Unsurprising is that there's been a significant shift in buying habits with an increase in carryout and delivery services. In Oct-Dec 2019, 76% of traffic was on-premise services, compared to 34% in Oct-Dec 2020. Over 65% of restaurants are currently operating at a loss with just 19% operating at break even. There is a very small percentage of restaurants right now making small profits of less than 5% and only 5% are making a pre-tax profit of 5% or more.

What do restaurants need:

  • Assistance with labour costs
  • Assistance with commercial rent
  • Lower operating costs
  • Help with cash flow and rising debt levels
  • Assistance in transition to takeout and delivery sales
  • A need to reopen with fewer restrictions
  • Consistent public health messaging and predictability
  • Lower taxes and fees
  • Better regulatory environment
  • Consumer confidence!

We continue to encourage our region to support Our Restaurants and learn how you can help. With over 10,000 restaurants that have closed in Canada since March 2020, you can Support Restaurants through the Restaurants Canada and Canadian Chamber campaigns. You can take action and use the hashtag #RestaurantsAreFamily #OurRestaurants and tag your favourite restaurants.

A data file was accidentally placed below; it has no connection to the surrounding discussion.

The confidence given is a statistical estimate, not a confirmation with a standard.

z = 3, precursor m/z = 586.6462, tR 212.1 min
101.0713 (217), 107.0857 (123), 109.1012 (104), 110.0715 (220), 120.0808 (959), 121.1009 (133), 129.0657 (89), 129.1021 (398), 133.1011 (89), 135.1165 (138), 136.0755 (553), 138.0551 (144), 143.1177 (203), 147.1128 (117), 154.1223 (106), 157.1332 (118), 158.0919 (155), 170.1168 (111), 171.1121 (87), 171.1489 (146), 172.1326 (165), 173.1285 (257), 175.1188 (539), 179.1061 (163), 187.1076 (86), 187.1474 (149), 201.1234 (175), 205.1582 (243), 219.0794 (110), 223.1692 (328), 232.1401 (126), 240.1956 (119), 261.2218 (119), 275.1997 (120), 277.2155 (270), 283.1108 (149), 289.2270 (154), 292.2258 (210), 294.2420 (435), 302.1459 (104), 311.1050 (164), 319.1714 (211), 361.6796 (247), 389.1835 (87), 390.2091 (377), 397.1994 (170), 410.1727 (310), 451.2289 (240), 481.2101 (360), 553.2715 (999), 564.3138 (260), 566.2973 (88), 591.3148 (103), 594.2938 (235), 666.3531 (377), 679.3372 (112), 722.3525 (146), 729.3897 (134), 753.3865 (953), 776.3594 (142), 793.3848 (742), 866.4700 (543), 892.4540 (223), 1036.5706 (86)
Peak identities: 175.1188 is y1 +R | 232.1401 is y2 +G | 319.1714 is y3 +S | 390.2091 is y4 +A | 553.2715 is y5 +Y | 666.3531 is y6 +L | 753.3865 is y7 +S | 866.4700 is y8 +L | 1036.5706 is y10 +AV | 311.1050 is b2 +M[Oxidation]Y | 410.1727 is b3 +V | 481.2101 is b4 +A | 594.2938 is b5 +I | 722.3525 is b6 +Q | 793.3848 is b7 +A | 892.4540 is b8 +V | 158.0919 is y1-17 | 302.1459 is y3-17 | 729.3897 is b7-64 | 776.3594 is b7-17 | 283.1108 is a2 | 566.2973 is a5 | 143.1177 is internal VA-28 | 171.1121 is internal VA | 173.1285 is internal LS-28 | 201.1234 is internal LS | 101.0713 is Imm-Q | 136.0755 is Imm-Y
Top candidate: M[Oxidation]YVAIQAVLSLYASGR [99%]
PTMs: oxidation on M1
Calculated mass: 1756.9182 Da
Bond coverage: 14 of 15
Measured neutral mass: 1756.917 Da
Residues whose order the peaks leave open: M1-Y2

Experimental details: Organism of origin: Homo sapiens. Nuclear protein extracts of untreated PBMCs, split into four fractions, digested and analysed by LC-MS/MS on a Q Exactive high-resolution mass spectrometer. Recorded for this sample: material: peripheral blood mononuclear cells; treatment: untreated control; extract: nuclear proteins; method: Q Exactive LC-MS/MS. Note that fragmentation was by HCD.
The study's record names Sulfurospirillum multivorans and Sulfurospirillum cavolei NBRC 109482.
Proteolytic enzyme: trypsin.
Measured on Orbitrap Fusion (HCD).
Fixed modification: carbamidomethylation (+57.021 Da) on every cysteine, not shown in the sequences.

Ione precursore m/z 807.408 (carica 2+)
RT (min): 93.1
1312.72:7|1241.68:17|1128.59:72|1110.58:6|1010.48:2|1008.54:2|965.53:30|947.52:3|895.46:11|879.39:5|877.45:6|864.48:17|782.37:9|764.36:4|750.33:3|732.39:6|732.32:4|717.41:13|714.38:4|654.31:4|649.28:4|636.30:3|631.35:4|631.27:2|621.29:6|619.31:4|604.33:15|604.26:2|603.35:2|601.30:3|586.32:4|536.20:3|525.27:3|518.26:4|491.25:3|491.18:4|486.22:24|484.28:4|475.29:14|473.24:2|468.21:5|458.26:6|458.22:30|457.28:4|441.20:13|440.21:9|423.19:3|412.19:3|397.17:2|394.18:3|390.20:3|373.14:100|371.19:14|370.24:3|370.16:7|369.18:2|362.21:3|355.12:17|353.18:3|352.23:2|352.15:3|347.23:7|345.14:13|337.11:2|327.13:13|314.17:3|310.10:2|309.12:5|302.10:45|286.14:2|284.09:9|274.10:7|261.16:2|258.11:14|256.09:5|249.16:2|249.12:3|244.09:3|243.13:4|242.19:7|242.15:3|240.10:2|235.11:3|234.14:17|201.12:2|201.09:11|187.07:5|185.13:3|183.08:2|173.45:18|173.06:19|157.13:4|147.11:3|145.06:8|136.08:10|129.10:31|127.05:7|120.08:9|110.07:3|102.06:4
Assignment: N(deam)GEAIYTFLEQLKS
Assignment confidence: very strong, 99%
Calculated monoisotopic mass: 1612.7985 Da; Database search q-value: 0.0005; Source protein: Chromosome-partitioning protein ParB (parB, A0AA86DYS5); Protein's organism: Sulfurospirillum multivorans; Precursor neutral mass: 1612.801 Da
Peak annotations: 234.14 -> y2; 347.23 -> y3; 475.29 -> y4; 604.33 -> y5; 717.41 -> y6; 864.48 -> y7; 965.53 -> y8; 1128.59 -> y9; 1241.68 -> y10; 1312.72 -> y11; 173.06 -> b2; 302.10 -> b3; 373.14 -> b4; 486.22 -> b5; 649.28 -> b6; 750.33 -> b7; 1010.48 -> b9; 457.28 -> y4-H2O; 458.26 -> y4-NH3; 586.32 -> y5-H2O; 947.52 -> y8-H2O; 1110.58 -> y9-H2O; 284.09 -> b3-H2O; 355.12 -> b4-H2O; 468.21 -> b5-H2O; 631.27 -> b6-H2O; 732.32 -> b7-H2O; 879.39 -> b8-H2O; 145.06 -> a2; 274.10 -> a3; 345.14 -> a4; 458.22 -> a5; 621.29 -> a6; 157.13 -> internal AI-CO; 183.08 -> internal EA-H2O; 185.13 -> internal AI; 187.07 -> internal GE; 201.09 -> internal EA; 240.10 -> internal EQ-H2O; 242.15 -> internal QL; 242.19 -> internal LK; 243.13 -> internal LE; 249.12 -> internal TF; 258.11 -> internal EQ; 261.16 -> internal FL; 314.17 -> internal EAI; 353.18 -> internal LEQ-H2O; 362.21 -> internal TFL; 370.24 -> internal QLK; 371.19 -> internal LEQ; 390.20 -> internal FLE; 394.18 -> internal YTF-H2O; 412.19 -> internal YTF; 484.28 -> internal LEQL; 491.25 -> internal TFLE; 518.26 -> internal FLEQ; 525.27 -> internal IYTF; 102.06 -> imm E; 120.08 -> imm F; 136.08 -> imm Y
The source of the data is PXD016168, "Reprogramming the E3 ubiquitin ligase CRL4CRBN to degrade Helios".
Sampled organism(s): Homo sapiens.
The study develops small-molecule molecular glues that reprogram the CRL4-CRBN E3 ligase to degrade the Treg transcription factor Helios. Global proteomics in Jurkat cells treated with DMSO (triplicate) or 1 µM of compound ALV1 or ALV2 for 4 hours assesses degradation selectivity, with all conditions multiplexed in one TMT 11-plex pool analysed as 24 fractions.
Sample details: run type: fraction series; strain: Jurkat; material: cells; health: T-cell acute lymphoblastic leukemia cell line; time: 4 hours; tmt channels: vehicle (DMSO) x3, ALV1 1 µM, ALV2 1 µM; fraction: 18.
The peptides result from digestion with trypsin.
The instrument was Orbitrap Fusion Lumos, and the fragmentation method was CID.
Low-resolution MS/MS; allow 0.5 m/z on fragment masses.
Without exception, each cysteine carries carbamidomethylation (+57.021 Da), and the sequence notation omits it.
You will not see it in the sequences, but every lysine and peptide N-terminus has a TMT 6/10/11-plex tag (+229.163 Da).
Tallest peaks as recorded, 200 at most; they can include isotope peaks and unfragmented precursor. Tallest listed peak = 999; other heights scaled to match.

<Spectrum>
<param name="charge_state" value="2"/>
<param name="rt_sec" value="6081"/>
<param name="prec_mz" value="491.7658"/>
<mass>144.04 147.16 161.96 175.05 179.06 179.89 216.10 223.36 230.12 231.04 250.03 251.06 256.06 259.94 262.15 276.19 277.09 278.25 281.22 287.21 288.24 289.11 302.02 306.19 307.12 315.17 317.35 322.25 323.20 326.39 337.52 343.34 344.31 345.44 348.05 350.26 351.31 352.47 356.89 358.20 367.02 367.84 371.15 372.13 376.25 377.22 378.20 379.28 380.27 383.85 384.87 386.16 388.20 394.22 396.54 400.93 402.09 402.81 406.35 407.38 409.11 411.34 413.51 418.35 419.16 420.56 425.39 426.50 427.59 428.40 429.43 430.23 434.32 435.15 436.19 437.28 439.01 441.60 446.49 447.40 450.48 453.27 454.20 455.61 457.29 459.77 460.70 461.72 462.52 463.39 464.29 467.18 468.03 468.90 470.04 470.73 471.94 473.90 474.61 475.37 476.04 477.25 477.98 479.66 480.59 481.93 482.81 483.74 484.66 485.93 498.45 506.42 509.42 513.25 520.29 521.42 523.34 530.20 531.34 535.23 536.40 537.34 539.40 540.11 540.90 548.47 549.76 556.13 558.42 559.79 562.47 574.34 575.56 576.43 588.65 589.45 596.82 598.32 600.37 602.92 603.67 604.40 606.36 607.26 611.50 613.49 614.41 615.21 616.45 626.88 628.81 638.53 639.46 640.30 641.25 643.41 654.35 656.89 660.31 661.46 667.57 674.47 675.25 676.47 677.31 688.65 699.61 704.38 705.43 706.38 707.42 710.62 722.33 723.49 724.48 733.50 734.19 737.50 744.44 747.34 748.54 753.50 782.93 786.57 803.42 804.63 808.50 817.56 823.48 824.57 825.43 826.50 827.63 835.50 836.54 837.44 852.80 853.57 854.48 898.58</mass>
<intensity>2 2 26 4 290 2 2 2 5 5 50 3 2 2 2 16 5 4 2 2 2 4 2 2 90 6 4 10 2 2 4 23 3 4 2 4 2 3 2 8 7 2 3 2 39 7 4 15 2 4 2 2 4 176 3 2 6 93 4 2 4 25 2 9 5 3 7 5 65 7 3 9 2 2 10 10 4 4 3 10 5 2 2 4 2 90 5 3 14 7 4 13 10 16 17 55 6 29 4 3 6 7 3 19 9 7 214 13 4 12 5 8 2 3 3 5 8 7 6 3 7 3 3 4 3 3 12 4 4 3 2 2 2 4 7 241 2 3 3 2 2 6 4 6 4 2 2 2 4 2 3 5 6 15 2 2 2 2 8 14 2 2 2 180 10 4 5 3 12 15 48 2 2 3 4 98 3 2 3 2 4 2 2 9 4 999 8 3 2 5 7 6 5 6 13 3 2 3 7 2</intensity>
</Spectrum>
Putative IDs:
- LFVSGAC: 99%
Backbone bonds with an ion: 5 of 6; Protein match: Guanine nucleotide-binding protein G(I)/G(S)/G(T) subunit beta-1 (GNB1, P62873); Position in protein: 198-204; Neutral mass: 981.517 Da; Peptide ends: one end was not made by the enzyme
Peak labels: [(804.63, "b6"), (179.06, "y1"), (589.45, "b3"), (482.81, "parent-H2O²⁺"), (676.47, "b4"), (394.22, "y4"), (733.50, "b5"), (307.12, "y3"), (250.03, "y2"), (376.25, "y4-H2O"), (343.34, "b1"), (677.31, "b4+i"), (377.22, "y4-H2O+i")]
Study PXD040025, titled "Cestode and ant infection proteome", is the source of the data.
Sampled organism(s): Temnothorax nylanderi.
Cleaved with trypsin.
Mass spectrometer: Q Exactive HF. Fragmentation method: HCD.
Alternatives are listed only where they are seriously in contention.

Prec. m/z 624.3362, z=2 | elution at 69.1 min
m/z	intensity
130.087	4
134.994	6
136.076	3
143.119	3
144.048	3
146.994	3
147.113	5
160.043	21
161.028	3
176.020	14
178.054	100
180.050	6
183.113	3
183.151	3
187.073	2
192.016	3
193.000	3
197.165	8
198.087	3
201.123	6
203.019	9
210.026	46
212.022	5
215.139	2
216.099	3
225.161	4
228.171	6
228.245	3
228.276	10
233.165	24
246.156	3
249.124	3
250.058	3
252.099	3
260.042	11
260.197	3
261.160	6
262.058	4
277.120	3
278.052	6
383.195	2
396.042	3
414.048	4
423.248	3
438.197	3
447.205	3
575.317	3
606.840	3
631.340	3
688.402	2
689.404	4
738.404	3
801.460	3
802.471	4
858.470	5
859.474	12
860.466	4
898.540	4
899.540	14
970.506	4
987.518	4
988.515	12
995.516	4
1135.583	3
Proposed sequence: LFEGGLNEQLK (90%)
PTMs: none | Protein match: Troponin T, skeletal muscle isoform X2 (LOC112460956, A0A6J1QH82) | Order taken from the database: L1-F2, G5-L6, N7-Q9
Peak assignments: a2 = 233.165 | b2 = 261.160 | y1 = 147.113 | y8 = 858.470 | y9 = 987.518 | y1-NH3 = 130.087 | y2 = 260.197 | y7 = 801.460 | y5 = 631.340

Meeting with Premier Kenney

Chambers of Commerce across Alberta had an opportunity to hear from Premier Kenney and submit questions.

Some of the items addressed included:

  • If industries not identified in the re-opening plan, it is recommended that those businesses submit their proposals to the Chief Medical Officer of Health and can also reach out to
  • The Government can’t provide guarantees to prevent further lockdowns or increased restrictions, so businesses will have to make a decision as to whether it’s worth their risk to re-open. It is up to Albertans to prevent increased cases, but they have no way to know whether there will be more increases or another wave.